Purpose seems to be the most obvious motivator for a community college professor. For me it is the most lacking of these three accepted motivators.   Perhaps lack of purpose is the biggest de-motivator for me because it is the one that has changed the most, and I haven’t kept up with it. Purpose to me is about being part of a ‘purpose’ bigger than myself.  Given this definition and that everything is part of something else, purpose exists at multiple levels—I derive my purpose as a community college professor from the purpose of the college, and the college also has its “personal” purpose for being and doing derived from its higher level.  The grind comes when purposes are not aligned.  Lack of alignment comes not from real misalignment, but from perceived misalignment.  That is, if the purpose of one or the other is not known, then it is easy to assume the sources of friction are a lack of alignment. 

The table was a demonstration of aligned purpose.  The table helps me to fulfill what I perceive to be my purpose within the context of the college, and the college agreed.

The second list is probably less clear because they are less universal.  A driving vision is what helps me to prioritize what I will do each day.  Given my list of important activities and my list of urgent activities, I try to choose those that move me toward the vision rather than lack any contribution to that vision or even move me in the opposite direction.  I have been unable to
vision myself doing the same sort of teaching that I have been doing for the last 15 years.   However, everyday 95% of my teaching activities continue to move me into that
direction.   There is very little that I do that is important (my definition of important being to move me toward my vision).  Most of what I do is urgent.  I have to enter grades, order books, do make up exams, prepare handouts, prepare for class next week, tomorrow, this afternoon.

My vision is to be a ‘learning facilitator’ rather than a ‘sage on the stage’.   The
acquisition of a table was an important activity moving me toward that vision because it gives me the opportunity to engage students from somewhere besides the stage. 

Change.  Yes, I know this is not the motivator for most.  But I have learned that discomfort is the primary means by which I am motivated.   Therefore, I try to use change as a motivator to improve myself.  I have adopted the idea that change is an opportunity for me to become something better.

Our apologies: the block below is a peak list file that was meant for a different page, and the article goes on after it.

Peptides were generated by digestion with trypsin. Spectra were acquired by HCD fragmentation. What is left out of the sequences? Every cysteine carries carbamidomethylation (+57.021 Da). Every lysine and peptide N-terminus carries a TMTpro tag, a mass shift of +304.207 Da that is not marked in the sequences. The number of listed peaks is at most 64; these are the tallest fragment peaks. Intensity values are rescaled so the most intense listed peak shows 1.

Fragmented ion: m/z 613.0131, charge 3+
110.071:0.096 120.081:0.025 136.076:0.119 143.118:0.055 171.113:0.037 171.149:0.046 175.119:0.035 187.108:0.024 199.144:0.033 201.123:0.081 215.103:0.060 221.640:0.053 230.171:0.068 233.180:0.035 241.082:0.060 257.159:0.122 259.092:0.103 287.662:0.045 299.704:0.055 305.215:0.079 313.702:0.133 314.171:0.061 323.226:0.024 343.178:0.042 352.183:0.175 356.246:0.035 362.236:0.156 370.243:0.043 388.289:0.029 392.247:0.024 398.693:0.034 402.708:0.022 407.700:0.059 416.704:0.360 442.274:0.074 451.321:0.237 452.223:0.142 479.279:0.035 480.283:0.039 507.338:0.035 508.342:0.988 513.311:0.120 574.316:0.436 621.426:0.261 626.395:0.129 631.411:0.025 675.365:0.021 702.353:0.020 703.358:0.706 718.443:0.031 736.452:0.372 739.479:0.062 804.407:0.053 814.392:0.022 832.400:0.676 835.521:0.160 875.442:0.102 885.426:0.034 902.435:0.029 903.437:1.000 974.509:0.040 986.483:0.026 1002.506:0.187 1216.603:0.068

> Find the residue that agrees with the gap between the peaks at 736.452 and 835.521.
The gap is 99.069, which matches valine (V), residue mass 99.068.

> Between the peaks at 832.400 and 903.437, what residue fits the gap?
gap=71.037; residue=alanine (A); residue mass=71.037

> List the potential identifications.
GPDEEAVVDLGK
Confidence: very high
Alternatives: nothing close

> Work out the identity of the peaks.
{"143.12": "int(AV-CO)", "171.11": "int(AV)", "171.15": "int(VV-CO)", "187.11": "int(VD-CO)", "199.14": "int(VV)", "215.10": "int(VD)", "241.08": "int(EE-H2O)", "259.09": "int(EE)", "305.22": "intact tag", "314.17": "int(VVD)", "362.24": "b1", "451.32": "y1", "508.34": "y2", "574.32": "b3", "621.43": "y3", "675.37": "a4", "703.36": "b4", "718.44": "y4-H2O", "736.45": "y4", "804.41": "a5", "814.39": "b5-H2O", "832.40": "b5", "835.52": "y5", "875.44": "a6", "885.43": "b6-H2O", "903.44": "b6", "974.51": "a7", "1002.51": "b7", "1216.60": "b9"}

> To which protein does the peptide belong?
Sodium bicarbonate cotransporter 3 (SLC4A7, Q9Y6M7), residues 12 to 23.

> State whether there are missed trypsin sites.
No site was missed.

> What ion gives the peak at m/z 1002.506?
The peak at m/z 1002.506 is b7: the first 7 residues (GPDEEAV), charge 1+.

The table is really not a threatening change. I am not complaining about the loss of space. No one hoisted this change upon me.  I asked for it.  But given the change, I am looking for the improvement of myself that will come from having this table. 

Being part of a team fits well with being part of a larger purpose. The team can consist of those with who do the same job that I do; a team can consist of faculty, staff and our supervisors, or it could be faculty from across campus, etc. However, we are mostly teams in spirit, but not teams in physical reality-not even virtually.  We assume that all members of our spiritual team have a common purpose, but this is not really clear.   Without an aligned purpose to guide us, it is difficult to hold those teams together to move toward that vision.

The table hasn’t done much to help me increase my interactions with my team except that they’ve come by to see it on their way to class.  Perhaps we’ll bring it into the hallway and have a group meeting. 

If we think of motivators in terms of Maslov’s hierarchy of needs, money might be the lowest level and these six I have addressed are somewhere in the layers above that basic need.  The 30-inch round table meets some of those higher-level motivators, providing the temporary boost to spirit.  In the end, I am not sure if this action has increased my expectations and will lead to de-motivation because they don’t come, or if this table is a sign of other motivators to come that will keep us striving to do better.

Thanks for reading to the end.



Jonathan Shaver